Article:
1. Forgivers don’t harbor offenses. Not only is dwelling in the past ineffective in finding a solution to your problem, it will destroy your peace. Let it go, Sista. When an unhealthy thought pops in your head to remind you of an offense in the past, rebuke it in the name of Jesus and keep on truckin’.

The Bible tells us in Philippians to be mindful of our thoughts and to think on things that are true, honest, just, pure, lovely, virtuous, praise-worthy, and of a good report. Nowhere in Scripture does it say to think on things that make us angry or sad. Neither does it say to think on things that make us doubt ourselves or others. If we have any hope of growing spiritually, we cannot allow those kinds of negative thoughts to stay in our minds, so when they try to creep in, don’t entertain them.

I grew up in a very dysfunctional home where my mother attended church but my father did not. As a matter of fact, he struggled with drugs and alcohol for most of his life and still does to this day. As a result of his poor choices, my childhood isn’t something that I relive often. There were times where I felt like my greatest accomplishment for the day was just surviving. I was determined to survive and come out better, especially since I knew the only alternative was to be bitter. Every night, I would get out of bed, get on my knees in the corner of my room and jut cry out to God. I would ask God to give me peace and to help me endure with a godly attitude. I knew that the situation I was in wasn’t good, but I also knew that God could make something good out of it as long as I didn’t waver in my faith. So, I just kept praying and praising. If the situation got worse, my praise got greater. God can’t heal you when you refuse to commune with Him, and your situation won’t change if you refuse to acknowledge it.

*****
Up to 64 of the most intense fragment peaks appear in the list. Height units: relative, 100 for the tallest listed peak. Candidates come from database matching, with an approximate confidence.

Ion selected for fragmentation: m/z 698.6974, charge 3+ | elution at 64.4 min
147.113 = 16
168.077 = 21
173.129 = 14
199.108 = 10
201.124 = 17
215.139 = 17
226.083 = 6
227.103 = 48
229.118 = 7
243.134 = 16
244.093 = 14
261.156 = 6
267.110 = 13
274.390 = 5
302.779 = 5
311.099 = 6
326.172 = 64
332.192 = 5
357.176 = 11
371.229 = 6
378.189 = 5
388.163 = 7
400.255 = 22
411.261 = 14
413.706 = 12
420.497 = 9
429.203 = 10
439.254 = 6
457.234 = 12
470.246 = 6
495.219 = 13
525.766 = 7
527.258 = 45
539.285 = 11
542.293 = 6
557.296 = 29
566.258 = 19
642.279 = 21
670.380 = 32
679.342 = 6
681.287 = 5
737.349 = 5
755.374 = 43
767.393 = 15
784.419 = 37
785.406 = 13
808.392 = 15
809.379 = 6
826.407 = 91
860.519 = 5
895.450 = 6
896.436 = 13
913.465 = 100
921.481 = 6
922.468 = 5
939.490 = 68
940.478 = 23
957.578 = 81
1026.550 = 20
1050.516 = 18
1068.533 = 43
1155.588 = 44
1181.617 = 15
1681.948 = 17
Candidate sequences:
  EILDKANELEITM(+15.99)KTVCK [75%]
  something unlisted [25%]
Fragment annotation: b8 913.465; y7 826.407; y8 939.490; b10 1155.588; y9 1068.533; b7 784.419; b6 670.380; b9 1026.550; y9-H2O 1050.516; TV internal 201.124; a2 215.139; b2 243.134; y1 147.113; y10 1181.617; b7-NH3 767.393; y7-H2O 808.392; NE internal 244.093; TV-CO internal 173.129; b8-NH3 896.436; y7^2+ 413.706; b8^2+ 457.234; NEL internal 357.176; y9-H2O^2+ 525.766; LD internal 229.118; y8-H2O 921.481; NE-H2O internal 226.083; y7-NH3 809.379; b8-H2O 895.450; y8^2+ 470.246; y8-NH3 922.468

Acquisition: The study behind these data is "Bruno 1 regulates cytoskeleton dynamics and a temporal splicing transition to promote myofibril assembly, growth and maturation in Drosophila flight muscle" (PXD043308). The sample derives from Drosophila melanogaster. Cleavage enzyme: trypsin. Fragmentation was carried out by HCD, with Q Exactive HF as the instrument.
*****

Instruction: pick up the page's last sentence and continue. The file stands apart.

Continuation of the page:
When you hold onto uncomfortable past experiences or just refuse to acknowledge situations that are causing you pain, it will affect every aspect of your life without you even realizing it. Hurt that goes unhealed will inevitably turn into resentment, and living a life of resentment will completely change who you are. What would happen if you started walking around wearing your grandmother’s prescription glasses? You’d be seeing things a lot differently! Which is exactly what bitterness and resentment will do to your vision—first they change your outlook, then your attitude, then ultimately your actions.

“If you never heal from what hurt you, you will bleed on people that didn’t cut you.”